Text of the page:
Our 5th graders recently finished up the huge undertaking of building a 3-D totem pole in teams using only recycled material.  They learned about the culture of Native Americans in the US and examined the symbolism of animals commonly used in the poles. Here are a few examples of their creatures and totem poles.

In 1st grade we just finished studying jazz music and trying to capture the feel and sound of jazz in a painting.  We listened to jazz music, drew real instruments (that Mrs. Winters, the band teacher, so kindly lent us!) and looked at paintings from the Harlem Renaissance. I didn't have any photos of the finished products, but I did find this depiction of a trumpet by a 1st grader particularly delightful!

In kindergarten this past week, we learned about pattern and used what we already knew about spirals to create a patterned snake.  This was one students "minion snake" that I thought was really cute!

2nd grade is just finishing up their warm and cool paper weavings.  These will be featured at the 2nd grade after school showcase in March.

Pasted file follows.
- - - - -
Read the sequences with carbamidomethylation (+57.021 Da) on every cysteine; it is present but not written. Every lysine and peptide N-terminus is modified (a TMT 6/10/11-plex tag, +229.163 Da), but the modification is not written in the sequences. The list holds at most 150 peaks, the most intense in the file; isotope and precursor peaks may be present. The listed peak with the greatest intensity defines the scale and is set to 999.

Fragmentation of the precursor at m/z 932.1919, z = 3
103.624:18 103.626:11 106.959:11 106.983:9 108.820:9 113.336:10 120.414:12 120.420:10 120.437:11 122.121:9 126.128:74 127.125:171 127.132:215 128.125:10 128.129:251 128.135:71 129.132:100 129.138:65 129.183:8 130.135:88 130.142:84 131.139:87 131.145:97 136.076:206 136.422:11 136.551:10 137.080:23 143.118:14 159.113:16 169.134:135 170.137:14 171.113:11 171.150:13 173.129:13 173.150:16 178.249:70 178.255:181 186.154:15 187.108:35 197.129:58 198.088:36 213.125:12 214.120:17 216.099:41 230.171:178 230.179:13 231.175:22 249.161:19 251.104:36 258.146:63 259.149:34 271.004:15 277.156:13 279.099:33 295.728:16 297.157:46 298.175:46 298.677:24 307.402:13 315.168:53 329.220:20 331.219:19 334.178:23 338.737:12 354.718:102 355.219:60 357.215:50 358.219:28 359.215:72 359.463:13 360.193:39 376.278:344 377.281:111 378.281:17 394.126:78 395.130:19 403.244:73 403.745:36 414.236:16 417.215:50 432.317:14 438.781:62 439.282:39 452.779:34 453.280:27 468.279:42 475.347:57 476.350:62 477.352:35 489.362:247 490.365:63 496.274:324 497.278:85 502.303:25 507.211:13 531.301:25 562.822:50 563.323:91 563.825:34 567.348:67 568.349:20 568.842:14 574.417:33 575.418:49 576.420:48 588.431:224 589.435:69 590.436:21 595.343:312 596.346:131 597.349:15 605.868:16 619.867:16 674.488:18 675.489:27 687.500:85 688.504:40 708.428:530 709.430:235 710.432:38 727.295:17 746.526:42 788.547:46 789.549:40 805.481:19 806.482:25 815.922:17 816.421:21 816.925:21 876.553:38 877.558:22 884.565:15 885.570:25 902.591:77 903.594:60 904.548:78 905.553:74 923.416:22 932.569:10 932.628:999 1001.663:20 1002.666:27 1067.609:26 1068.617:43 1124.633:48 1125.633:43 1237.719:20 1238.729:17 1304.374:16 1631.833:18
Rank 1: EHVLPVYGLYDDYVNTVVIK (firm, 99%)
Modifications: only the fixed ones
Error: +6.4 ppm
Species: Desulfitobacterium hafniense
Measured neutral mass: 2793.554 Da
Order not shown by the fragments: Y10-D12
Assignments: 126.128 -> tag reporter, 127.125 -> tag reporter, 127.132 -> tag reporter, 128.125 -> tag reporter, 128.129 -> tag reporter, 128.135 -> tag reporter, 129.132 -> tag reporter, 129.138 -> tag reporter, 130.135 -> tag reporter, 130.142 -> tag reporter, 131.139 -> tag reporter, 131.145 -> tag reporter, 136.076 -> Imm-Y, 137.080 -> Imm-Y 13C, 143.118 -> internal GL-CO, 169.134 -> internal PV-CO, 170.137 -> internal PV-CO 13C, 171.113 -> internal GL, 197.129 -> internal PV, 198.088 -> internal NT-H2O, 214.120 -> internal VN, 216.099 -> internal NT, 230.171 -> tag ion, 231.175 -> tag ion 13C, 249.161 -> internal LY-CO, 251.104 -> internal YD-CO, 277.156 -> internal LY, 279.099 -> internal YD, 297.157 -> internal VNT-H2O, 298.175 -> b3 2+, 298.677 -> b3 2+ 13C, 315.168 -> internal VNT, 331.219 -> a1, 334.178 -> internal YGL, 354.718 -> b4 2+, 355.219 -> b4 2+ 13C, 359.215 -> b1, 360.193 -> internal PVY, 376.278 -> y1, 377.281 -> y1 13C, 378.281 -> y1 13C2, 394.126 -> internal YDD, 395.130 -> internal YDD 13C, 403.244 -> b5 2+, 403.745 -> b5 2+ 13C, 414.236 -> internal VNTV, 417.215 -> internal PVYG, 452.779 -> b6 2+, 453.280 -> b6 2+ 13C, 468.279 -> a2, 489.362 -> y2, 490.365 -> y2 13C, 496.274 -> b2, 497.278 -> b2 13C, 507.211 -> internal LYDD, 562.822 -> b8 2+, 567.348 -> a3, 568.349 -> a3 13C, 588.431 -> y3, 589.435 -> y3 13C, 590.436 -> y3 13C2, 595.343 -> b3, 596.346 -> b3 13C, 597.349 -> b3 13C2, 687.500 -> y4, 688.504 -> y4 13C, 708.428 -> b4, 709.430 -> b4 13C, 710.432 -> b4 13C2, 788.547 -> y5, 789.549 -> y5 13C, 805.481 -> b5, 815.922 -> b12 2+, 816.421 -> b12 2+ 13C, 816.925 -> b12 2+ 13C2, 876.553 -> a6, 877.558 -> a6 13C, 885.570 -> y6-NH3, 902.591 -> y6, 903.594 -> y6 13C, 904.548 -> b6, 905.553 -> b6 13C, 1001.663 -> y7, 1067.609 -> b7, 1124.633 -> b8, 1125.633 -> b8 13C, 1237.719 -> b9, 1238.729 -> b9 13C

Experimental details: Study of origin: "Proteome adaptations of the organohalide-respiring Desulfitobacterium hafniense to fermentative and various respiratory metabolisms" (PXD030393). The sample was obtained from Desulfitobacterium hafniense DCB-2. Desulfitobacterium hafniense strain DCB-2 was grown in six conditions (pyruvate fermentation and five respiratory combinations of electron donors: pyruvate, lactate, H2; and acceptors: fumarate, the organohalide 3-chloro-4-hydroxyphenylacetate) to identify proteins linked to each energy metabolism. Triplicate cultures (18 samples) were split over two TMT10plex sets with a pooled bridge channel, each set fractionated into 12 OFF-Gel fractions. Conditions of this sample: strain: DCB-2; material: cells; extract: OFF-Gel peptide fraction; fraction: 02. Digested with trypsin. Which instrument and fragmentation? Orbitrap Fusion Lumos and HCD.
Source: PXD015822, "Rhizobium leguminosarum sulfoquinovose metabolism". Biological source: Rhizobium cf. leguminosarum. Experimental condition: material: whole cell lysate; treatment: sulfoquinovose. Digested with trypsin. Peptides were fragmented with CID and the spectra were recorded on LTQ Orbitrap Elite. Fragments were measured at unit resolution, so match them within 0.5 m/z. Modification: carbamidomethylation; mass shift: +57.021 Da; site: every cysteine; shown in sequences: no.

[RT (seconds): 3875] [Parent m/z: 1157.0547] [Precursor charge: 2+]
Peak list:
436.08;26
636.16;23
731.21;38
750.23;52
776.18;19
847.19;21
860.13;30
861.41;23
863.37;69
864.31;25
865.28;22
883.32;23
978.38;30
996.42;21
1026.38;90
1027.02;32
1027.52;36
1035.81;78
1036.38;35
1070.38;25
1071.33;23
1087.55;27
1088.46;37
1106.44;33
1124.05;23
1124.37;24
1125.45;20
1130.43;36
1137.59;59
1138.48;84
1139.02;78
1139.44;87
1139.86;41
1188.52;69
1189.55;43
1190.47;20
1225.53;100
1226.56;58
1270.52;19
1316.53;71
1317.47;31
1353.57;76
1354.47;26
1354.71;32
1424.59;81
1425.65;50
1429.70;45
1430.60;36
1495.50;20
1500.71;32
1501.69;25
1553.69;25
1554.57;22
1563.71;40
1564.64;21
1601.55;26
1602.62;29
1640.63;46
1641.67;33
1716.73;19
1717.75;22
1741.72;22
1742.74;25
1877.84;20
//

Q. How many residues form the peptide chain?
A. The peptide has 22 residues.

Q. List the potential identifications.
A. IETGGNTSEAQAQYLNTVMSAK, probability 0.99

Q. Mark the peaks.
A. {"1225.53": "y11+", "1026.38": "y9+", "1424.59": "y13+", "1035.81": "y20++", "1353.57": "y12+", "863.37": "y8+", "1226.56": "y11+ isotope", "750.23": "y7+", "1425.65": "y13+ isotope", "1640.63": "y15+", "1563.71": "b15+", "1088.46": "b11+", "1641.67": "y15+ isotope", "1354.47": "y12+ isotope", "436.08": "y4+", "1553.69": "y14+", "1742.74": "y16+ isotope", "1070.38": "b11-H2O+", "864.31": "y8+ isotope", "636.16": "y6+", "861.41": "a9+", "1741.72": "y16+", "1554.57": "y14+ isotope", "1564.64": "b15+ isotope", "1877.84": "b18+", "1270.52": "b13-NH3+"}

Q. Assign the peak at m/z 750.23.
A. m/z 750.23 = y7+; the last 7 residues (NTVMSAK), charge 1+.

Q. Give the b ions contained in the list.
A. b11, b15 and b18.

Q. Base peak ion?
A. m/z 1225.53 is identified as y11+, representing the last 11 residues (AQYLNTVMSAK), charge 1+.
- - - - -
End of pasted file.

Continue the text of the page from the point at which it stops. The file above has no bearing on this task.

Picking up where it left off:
Also, I received this lovely handmade Valentine last week and the amount of work put into it really made my day along with the sweet message inside.  I was really feeling the love that day, mostly in the form of chocolate!

I'd also like to thank all the 3rd grade families that came out to the showcase night last week.  I hope you enjoyed our Keith Haring drawings, the kids worked really hard to make up for lost time (snow days) and finish them in time for the showcase.  I heard from students many positive comments that families said about the art - thank you for supporting your children and the arts! 

Monday, January 13, 2014

Welcome Back!

Phew, it's been a while!  The holidays are a crazy busy and FUN time.  I hope all you Rockland Woods families out there had a safe and fun winter break.  Now for an art update!